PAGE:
Splish, Splash, Spray those Germs Away
This time of year dead or sick birds seem to appear in our yards more frequently. The heat plays a negative impact on young or weak birds. Birds do not sweat and heed water to cool off. Be sure to offer water to combat theses high temperatures.
Some of our favorite bird species commonly visit bird feeders. These feeding stations may be an important factor in their well-being during some segments of their life cycle. However, poorly maintained feeding stations may contribute to the occurrence of infectious disease and mortality.
Often individuals who feed the birds do not receive complete and accurate information on bird disease or how to safely offer food and water to the birds. It is essential for those who enjoy the hobby of backyard birdfeeding to understand the importance of proper feeding methods to promote bird health. Keeping your birdfeeders clean may be important in reducing the spread of bird illnesses and diseases, including Conjunctivitis, Salmonellosis, and Aspergillosis.
This is a great time of year to assess your feeding stations to prevent or minimize problems at your feeders.
Give them space - Avoid crowding by providing ample feeder space., Crowding is a key factor in spreading disease. If birds have to jostle each other to reach the food, this creates stress, which may make birds more vulnerable to disease. This will reduce the birds' stress and the potential for disease transmission between healthy and sick birds.
Periodically, move feeders to new locations in the yard to avoid the build-up of waste materials and feces.
Clean up waste - Keep the feeder area clean of waste food and droppings. Always discard any seed that has become wet, moldy or foul smelling.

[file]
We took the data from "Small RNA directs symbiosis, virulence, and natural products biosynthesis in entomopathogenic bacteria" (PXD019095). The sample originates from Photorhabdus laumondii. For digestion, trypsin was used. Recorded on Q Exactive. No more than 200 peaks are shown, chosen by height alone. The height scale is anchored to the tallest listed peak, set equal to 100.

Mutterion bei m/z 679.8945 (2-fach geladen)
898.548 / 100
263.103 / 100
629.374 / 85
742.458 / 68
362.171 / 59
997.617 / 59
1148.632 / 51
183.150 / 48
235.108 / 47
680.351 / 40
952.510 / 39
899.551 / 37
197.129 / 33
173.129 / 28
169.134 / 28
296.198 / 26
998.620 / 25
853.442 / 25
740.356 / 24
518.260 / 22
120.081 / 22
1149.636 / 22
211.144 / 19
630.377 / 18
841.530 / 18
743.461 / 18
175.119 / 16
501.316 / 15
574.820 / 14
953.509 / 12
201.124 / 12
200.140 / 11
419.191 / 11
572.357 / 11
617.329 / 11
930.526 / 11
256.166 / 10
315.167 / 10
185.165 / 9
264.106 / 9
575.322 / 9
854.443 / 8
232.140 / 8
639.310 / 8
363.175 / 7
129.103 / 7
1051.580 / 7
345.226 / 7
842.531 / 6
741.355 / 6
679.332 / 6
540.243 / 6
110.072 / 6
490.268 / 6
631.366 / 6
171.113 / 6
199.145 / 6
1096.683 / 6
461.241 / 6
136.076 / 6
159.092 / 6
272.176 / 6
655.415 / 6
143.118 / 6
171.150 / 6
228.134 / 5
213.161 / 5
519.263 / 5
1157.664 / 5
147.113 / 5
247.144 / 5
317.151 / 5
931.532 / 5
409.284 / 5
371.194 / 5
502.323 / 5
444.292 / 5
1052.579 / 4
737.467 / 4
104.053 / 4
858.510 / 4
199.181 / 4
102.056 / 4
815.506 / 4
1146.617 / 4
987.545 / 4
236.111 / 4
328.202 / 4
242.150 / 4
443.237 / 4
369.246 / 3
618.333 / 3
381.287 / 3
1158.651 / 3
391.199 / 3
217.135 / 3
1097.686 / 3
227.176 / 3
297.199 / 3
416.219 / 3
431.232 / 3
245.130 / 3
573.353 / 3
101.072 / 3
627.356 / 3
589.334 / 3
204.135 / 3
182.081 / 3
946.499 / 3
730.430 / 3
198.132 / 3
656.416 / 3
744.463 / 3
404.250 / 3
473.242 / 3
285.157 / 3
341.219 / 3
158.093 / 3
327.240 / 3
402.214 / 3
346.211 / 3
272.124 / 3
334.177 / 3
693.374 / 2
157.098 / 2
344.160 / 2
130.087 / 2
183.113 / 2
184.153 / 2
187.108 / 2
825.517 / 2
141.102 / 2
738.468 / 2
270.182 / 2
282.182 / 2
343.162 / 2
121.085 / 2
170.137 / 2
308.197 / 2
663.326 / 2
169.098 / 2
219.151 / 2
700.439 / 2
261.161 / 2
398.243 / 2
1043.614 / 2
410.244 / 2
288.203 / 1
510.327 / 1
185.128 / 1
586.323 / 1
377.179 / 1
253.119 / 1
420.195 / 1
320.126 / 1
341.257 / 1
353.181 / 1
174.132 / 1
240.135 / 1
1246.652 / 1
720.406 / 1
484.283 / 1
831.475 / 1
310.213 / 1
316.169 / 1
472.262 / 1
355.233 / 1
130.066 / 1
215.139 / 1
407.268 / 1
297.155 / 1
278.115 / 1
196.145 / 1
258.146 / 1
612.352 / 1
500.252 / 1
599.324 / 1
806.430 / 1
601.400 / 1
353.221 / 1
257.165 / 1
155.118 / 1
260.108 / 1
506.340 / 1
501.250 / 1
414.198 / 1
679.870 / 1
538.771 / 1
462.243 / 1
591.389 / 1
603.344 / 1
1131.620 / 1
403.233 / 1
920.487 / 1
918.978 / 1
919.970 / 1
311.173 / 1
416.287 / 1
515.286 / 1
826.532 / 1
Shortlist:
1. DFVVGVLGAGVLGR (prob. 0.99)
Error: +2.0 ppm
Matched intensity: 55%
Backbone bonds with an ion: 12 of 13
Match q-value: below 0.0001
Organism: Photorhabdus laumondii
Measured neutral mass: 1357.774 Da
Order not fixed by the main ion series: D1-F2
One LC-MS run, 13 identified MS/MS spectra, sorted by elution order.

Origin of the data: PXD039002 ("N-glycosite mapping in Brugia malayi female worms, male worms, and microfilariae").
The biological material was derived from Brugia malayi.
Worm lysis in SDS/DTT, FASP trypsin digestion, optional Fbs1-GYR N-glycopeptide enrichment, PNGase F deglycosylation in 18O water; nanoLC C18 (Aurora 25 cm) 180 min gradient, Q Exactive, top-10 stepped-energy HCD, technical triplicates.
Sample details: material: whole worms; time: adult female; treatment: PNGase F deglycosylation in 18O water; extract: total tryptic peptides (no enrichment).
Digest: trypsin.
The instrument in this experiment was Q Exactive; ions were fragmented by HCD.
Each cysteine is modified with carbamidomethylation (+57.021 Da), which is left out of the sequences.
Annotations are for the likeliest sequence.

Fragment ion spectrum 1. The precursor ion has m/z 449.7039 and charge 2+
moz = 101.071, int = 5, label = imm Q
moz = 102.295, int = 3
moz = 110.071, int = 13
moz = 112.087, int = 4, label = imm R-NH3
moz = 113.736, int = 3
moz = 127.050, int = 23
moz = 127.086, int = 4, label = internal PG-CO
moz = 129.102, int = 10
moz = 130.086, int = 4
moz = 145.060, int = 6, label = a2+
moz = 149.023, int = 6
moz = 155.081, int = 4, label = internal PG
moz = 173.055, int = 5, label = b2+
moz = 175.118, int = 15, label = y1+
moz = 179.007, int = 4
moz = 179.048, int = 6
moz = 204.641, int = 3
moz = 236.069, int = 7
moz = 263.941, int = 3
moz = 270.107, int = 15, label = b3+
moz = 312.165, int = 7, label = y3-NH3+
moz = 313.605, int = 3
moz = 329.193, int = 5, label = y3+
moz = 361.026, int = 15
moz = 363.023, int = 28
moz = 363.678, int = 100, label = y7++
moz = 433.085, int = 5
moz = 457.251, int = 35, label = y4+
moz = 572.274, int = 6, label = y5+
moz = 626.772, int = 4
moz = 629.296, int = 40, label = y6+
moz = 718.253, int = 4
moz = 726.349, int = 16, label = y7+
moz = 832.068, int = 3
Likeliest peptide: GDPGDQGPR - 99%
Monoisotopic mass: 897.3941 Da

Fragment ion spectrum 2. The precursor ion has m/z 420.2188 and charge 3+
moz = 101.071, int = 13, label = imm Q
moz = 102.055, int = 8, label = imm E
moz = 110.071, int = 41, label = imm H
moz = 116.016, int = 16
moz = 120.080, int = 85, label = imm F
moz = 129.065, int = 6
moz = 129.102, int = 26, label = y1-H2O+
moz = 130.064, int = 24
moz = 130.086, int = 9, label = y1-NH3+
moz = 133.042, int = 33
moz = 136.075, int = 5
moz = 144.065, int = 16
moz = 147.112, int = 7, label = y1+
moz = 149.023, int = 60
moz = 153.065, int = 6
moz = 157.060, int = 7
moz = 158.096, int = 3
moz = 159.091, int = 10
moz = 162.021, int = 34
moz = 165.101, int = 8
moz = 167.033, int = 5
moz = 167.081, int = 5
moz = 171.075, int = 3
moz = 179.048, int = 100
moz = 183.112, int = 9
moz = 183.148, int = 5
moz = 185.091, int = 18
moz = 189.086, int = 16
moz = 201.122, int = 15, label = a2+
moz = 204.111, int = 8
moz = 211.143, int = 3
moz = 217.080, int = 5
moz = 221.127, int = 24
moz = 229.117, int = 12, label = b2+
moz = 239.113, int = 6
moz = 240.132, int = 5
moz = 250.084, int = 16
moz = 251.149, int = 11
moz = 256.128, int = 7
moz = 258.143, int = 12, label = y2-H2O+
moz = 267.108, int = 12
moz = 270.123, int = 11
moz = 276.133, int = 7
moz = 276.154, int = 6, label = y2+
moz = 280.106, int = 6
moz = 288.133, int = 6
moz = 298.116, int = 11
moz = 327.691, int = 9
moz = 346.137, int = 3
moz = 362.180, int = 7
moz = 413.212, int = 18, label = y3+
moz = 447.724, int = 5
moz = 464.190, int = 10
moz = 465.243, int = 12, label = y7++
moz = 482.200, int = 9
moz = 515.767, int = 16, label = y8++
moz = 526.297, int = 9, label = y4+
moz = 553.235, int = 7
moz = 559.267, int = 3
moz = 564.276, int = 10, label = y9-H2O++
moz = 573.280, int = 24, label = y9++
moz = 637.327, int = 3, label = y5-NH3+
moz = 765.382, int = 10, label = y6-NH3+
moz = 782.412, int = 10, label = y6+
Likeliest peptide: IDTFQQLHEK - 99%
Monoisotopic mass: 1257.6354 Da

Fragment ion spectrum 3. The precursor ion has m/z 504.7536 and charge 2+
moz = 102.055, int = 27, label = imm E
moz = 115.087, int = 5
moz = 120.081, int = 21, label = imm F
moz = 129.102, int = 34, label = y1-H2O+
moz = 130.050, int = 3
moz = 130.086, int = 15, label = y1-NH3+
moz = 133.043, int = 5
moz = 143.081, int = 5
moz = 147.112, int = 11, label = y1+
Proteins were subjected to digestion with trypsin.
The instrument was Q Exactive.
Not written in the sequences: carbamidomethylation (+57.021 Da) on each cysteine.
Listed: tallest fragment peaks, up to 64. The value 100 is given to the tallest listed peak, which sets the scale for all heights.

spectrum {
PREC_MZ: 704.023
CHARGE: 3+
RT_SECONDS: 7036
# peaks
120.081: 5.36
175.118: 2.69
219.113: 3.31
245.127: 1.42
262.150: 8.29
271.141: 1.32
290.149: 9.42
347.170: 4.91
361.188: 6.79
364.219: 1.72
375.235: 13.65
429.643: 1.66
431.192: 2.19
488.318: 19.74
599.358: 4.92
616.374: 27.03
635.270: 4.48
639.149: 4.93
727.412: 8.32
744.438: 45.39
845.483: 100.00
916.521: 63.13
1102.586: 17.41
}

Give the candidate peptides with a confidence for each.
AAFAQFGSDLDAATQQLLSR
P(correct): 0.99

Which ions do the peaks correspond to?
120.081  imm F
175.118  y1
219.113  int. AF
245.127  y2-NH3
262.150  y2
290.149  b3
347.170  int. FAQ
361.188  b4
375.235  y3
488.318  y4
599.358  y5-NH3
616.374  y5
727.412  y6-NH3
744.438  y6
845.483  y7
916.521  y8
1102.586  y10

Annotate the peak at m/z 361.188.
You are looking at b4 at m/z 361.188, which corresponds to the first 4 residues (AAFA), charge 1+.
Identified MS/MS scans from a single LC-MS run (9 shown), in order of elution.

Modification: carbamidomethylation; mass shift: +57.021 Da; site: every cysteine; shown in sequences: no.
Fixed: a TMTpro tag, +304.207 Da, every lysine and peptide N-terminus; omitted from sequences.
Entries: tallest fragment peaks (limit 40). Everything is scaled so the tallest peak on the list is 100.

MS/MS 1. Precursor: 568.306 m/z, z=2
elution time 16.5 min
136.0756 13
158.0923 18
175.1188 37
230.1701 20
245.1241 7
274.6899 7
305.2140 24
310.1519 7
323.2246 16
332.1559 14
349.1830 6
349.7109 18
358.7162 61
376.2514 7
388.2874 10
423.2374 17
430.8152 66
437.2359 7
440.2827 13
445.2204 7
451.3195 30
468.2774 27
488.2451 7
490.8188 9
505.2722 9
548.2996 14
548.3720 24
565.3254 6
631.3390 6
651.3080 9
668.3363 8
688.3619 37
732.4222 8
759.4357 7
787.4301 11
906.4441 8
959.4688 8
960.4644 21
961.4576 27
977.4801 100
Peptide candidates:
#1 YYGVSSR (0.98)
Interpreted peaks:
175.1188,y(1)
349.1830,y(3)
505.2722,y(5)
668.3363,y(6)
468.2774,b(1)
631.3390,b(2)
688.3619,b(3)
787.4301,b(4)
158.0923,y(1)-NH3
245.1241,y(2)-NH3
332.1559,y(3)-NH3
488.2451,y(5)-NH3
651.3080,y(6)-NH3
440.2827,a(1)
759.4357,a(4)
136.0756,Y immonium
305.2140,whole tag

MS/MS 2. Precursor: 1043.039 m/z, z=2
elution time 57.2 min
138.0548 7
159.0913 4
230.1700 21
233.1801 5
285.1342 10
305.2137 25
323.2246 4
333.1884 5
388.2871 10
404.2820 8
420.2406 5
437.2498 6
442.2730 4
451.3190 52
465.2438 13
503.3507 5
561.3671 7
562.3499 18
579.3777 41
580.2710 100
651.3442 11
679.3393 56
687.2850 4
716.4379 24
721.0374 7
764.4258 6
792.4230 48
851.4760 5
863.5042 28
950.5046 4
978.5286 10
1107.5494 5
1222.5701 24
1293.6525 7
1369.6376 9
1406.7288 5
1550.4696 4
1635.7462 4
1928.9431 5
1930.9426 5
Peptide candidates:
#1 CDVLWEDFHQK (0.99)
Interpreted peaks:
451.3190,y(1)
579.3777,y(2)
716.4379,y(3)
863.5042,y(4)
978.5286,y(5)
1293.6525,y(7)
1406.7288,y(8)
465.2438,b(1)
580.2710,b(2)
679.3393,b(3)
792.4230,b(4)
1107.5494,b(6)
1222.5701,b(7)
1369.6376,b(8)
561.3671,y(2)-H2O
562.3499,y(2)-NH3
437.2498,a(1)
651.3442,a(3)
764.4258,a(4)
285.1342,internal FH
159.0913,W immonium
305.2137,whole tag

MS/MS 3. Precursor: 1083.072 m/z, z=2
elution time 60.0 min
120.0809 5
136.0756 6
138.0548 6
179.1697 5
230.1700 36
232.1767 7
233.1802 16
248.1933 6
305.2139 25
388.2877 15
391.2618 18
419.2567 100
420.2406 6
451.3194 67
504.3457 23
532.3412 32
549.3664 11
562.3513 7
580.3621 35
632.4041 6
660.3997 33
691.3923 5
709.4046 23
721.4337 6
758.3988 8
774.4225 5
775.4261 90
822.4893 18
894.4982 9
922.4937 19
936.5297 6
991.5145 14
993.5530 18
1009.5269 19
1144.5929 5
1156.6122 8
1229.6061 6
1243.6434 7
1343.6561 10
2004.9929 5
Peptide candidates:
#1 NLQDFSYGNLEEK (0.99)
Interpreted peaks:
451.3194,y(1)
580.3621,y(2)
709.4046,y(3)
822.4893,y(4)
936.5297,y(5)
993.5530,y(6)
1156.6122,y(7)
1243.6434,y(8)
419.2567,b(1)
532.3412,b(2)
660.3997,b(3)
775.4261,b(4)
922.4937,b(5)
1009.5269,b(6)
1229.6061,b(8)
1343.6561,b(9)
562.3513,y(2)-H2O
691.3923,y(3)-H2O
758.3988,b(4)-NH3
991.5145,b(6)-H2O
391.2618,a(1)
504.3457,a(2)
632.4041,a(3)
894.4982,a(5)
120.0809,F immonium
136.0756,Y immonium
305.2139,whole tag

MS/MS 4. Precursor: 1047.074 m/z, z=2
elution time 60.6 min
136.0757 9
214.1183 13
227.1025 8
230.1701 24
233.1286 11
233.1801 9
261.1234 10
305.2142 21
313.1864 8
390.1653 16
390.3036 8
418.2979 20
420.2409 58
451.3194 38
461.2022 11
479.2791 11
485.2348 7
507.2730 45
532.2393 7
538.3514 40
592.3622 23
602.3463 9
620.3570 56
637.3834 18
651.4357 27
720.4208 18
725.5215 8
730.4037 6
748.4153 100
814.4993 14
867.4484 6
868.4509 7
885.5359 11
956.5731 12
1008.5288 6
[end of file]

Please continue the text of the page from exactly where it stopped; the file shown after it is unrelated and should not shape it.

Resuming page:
Make feeders safe - Provide safe feeders without sharp points or edges. Even small scratches and cuts will allow bacteria and viruses to infect otherwise healthy birds. Birdfeeders with cracks and crevices are difficult to sanitize and should not be used. Replace them with new feeders.
Keep feeders clean - Clean and disinfect feeders regularly. Clean with hot, soapy water, then use one part liquid chlorine household bleach in nine parts of tepid water (a 10% solution) to disinfect. Make enough solution to immerse an empty, cleaned feeder completely for two to three minutes. Allow to air dry.
Prevent contamination - Keep rodents out of stored food. Store all birdseed in rodent and insect proof containers to avoid contamination. Mice can carry and spread some bird diseases without being affected themselves.
Avoid handling sick birds and always wash our hands with soap and water after filling bird feeders.
Spread the word - Encourage your neighbors who feed birds to follow the same precautions. Birds normally move among feeders and can spread diseases as they go. The safest bird feeders will be those in communities where neighbors cooperate with equal concern for the health of the birds.
(Kathy, and her husband, John, own and operate Wild Birds Unlimited, located in Billings and at www.wbu.com/billings. She is a Certified Bird Feeding Specialist, holds a Bachelor's in Business from Rocky Mountain College, an MBA and an MMGT from University of Mary, and is past president of the Yellowstone Valley Audubon Society.)